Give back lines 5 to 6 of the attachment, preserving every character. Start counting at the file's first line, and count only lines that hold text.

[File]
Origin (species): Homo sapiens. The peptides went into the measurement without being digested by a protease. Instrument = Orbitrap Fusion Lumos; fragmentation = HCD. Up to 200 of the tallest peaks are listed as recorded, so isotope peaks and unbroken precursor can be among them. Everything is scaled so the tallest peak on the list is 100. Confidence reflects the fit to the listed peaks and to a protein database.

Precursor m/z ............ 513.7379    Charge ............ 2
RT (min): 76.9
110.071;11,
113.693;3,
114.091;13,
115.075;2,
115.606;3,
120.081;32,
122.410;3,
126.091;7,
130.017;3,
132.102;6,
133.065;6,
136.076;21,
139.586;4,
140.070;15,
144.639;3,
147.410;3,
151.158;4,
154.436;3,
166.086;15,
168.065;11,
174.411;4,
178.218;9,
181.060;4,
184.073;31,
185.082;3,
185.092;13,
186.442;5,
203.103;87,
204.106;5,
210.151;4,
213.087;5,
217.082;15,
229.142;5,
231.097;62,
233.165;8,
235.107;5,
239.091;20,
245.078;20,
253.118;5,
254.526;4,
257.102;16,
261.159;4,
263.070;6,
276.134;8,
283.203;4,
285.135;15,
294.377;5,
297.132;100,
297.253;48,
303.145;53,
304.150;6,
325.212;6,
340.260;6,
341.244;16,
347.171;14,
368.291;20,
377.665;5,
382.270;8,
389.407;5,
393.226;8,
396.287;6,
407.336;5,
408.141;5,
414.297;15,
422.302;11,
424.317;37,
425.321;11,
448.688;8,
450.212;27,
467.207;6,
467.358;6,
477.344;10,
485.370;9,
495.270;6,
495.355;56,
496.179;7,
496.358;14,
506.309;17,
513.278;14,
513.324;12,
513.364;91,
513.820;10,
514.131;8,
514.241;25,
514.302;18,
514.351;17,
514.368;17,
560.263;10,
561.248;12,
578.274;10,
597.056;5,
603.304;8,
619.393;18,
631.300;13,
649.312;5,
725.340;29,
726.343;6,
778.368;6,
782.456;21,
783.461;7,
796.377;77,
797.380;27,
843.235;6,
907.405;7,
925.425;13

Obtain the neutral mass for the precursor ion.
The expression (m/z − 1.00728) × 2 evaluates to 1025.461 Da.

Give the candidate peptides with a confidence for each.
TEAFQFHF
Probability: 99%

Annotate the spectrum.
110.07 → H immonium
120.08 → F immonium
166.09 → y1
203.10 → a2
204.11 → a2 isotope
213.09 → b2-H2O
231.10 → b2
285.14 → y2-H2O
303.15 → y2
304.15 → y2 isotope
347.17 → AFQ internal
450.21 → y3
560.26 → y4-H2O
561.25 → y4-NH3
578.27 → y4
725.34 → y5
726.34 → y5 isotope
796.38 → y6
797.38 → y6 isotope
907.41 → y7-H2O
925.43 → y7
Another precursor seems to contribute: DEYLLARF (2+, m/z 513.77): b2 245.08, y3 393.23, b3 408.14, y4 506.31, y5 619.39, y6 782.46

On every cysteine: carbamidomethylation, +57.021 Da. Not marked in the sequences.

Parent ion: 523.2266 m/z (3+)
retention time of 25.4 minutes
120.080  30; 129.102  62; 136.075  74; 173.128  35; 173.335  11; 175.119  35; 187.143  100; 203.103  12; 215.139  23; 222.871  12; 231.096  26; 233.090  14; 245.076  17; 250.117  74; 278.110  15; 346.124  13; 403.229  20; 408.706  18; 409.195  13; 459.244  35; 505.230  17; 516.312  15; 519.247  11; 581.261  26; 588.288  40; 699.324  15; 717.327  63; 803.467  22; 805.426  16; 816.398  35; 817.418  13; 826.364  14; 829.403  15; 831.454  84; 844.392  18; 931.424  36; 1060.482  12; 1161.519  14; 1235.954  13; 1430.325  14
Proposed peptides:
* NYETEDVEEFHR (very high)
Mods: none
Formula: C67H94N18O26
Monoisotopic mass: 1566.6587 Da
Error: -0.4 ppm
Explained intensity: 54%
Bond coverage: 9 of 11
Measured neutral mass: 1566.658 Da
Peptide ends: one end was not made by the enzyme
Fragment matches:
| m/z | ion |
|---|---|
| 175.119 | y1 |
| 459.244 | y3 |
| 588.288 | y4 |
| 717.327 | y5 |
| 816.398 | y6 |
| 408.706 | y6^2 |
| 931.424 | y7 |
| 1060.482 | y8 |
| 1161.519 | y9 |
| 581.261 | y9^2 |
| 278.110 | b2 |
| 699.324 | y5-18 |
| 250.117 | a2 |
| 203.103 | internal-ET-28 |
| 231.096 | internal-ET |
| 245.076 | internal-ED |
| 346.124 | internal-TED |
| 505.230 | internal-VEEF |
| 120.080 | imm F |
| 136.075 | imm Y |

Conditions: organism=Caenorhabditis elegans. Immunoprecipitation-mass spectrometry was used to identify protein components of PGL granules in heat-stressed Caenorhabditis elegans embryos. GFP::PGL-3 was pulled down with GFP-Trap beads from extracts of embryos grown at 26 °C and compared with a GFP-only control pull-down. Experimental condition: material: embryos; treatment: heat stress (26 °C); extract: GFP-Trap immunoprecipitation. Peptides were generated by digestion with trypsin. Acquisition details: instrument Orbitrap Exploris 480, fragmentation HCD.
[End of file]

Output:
113.693;3,
114.091;13,